Voters in Pasco and Prosser on Tuesday failed to pass bond measures needed to build new schools in their districts.
Initial election results showed 47 percent of Pasco voters approving the bond measure to build several new schools. In Prosser, 55 percent of votes counted were in favor of paying more property taxes for a new high school.
Bond measures need a 60 percent supermajority to pass.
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Pasco has been the fastest-growing city in the state for much of the past ten years. With all those new houses come new kids.
Enrollment has increased from not quite 9,000 kids 10 years ago to more than 15,000 today. The district has built six new schools in that time and remodeled others to expand capacity.
Still, it is running out of room. Several of Pasco's schools house 50 percent more students than they were built for.
To make more room, the Pasco School Board decided to run a $59 million bond measure. It expected $50 million in state matching money.
The bond would have cost homeowners 95 cents per $1,000 in assessed value, or $95 for a $100,000 home.
The $109 million would have paid for a new elementary school, a new middle school and a new early learning center.
The district also planned to buy land for future schools, fix Stevens Middle School and Livingston Elementary School, relocate New Horizons High School and pay for a few other improvements.
It will have to put those plans on hold for at least a little while. As of Tuesday evening, the Franklin County Elections Office had counted 4,010 "yes" votes, said Election Administrator Diana Garza Killian. There were 4,535 votes against the bond measure.
That count included all ballots received through Monday. About 500 ballots came in on Tuesday, Killian said. Those will be counted today.
Another 400 ballots couldn't be included in the initial count because information needed to be verified with voters. Those will be counted Friday, Killian said.
And ballots still will arrive in the mail today and be counted.
In all, there is a mathematical chance that the outcome could be changed, but only if every single outstanding ballot were in favor of the measure. That chance is "very slim," based on past experiences, Killian said.
When the results were announced to a roomful of district officials, board members and bond campaign volunteers at the district administration building Tuesday, the around 40 people in attendance fell silent.
"Well -- thank you everyone," Valerie Moffitt, the co-chairwoman of the bond committee, called out. "We appreciate all your hard work."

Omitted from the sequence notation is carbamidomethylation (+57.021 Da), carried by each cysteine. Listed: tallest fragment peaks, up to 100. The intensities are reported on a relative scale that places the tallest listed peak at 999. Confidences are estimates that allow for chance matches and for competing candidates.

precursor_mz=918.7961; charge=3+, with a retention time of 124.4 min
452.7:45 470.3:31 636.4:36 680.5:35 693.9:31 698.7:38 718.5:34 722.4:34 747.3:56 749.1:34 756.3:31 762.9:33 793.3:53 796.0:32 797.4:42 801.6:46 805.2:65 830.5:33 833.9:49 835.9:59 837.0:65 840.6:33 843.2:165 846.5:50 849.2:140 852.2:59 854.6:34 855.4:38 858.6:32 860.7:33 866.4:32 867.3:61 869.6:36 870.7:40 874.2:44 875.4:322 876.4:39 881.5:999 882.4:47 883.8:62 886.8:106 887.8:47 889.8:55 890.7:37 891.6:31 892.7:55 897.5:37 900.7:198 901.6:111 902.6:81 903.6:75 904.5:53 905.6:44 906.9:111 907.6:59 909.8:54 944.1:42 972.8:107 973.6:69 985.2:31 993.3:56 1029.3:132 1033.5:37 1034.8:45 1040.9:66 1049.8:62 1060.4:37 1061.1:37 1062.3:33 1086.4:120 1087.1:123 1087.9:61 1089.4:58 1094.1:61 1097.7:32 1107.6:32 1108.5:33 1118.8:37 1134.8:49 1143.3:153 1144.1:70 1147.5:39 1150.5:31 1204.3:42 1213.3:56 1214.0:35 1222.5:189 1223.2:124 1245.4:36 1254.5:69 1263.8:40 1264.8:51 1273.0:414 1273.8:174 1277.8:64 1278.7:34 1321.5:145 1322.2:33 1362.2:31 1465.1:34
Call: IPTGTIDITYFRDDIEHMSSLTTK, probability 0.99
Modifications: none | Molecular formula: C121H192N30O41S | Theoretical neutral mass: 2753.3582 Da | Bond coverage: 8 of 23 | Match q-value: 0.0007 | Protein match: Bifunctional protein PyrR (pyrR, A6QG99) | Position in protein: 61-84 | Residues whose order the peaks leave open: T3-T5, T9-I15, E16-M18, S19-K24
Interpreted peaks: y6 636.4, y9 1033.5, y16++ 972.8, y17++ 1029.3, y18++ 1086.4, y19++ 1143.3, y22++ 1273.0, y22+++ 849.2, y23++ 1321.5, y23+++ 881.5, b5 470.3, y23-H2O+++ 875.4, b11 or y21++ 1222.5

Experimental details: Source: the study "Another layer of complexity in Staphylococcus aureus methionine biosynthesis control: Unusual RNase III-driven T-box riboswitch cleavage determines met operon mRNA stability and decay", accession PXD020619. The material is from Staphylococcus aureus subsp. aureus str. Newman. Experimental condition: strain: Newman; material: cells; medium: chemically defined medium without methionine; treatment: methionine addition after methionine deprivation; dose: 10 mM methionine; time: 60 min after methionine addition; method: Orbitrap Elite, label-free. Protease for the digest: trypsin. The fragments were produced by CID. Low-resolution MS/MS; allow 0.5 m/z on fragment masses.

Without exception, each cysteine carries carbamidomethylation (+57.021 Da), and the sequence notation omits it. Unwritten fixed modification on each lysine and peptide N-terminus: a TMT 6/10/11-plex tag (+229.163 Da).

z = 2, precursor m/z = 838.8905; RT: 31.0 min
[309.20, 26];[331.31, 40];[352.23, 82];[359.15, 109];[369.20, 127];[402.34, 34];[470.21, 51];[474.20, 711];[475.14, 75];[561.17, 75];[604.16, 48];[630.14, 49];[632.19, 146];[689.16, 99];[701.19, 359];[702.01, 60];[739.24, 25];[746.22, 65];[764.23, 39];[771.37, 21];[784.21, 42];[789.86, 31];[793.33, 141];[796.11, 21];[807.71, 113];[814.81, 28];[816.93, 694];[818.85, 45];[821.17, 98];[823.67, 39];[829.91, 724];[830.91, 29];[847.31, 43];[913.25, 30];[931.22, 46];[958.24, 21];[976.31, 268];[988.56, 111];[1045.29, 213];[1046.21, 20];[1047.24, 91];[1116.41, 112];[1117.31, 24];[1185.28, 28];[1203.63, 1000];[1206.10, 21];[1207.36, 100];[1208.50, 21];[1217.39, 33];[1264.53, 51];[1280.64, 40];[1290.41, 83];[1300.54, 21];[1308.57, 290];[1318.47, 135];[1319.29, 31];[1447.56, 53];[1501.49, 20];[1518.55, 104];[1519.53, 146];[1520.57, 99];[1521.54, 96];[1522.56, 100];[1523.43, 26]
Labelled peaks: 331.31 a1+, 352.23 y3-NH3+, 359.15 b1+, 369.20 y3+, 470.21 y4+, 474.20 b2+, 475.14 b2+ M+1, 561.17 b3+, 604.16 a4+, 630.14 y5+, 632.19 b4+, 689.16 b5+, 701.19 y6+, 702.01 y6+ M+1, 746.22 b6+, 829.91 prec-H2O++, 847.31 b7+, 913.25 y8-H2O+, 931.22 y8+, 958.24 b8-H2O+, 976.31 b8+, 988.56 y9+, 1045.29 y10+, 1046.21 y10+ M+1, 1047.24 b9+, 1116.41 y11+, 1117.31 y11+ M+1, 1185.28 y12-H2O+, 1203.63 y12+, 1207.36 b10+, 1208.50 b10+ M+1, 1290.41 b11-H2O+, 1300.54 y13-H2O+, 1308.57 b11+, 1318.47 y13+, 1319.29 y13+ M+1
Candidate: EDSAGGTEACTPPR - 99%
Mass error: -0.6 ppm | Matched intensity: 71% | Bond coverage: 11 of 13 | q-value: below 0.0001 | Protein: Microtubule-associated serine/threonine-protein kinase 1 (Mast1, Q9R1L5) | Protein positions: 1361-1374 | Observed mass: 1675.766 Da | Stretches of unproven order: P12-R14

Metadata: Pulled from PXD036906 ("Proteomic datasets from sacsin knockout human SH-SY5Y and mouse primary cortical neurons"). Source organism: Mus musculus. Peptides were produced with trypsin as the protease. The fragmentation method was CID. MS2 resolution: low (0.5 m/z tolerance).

Her voice betrayed her struggle to stay upbeat. A volunteer in the back of the room quietly cried.
Board member John Hergert dropped into a chair and buried his face in his hands.
Officials were disappointed, but they knew the difficulty of asking people to pay more taxes.
"We never take any election for granted," said Superintendent Saundra Hill. "We knew it wasn't a really good time for this."
But they figured they had made their case to voters.
"Nobody questions the need (for new schools)," Hill said. "People are needing our services but not wanting to pay for it."
The district now will take an even harder look at other options it has discussed to alleviate overcrowding. Those options include multi-track, year-round school -- running school all year while not having all kids come in at the same time. Running two shifts of classes also had been discussed.
"Those other options rise higher now," Hill said.
The board will discuss whether to rerun the bond in August at its next two meetings.
Even on a third try, the Prosser School District couldn't convince voters to pay to replace its high school, which is too small and too old.
The district put a bond before voters in 2005 and failed to get approval. Three years later, the district started another bond campaign but never put it on the ballot as the economy tanked.
In February, school officials tried again. They got 56.6 percent voter approval -- just a few points short of the 60 percent needed to pass a bond measure.
As of Tuesday evening, the number had slightly dropped -- to 55 percent.
Of the ballots received by 4 p.m. Tuesday, 1,829 were in favor of the bond measure and 1,497 were against, said Stuart Holmes, Benton County election supervisor.
About another 250 ballots are expected to come in and be counted, Holmes said. "It's not likely that results will change," he said.
Prosser High School was built in 1936 for 500 students.
A wing was tacked on, and portable classrooms were added, but the almost 900 students flooding the crumbling hallways need a new school, the district has said for years.
It wants to build a new high school east of Art Fiker Stadium.
After the bond measure failed in February, the district asked voters about their concerns at board meetings.
Some questioned if the district and its contractors had put together the leanest budget possible and what would happen with any money left over after the new school is finished.
The district addressed those concerns. It hired a firm to review its construction budgets. The firm said the Prosser school proposal was sound and not extravagant.
The district's architects slashed $2 million from the construction budget.
And the school board voted to use any leftover money to pay off the bond, effectively returning tax money to voters through lowered rates.
In the end, the district asked for a $39 million bond, which would have triggered tax rates of $2.35 per $1,000 of assessed value, or $235 for a $100,000 home.
The last payment for a previous bond will be made in December, Craig Reynolds, the district's business manager, has said.
Property owners are paying $1.37 per thousand for that bond this year.
That means taxes for a $100,000 home would have gone up $98 next year.
Prosser Superintendent Ray Tolcacher was not available for comment Tuesday.